The use of contingent faculty in higher education in the United States has grown tremendously over the past three decades. In 1975, only 30.2 percent of faculty were employed part time; by 2005, according to data compiled by the AAUP from the Integrated Postsecondary Education Data System (IPEDS), part-time faculty represented approximately 48 percent of all faculty members in the United States.

Despite the widespread perception that part-time faculty are exploited, underpaid, and afforded miserable working terms and conditions, efforts to organize and unionize contingent faculty have had only limited success. According to the 2004 National Study of Postsecondary Faculty, 17 percent of part-time faculty report being a member of a "union or other bargaining association that is legally recognized to represent the faculty" at their institution, compared with more than 24 percent of full-time faculty. Given the low pay and poor working conditions thought to be prevalent in the contingent academic labor market, how is it that so many individuals are willing to work under such conditions, and why do they seem resistant to organizing to improve their lot?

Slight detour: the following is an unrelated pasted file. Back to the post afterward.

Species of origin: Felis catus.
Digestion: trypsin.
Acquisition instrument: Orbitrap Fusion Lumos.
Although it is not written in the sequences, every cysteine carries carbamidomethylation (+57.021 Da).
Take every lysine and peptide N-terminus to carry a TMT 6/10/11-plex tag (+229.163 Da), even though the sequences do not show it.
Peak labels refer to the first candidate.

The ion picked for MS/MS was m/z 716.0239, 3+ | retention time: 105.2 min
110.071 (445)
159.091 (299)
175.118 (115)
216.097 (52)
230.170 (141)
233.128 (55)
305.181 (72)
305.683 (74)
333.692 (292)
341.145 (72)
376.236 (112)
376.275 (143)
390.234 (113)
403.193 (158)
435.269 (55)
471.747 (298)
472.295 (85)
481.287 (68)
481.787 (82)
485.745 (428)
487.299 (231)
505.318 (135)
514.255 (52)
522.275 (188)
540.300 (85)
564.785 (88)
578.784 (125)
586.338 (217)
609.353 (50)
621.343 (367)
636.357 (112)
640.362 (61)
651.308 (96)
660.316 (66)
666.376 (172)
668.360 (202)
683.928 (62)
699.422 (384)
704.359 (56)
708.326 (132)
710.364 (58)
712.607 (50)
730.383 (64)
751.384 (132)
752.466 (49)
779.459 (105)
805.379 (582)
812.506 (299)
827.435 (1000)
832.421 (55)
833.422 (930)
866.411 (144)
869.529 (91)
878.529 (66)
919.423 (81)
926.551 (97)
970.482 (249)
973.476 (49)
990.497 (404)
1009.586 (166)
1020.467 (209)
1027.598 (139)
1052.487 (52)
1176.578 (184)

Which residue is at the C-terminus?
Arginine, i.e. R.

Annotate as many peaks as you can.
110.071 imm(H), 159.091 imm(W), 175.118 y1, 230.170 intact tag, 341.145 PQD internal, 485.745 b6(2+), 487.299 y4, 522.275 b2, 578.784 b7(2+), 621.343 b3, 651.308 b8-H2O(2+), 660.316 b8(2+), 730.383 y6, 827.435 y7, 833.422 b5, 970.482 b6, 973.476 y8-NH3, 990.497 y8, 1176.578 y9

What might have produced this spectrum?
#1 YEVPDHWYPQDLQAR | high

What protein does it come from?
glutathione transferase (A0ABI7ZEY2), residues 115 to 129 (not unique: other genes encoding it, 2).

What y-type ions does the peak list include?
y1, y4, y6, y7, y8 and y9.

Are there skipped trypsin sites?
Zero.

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Copyright © 2009 American Association of University Professors. This article first appeared in Academe 95, no. 4 (July/August 2009): 33-37.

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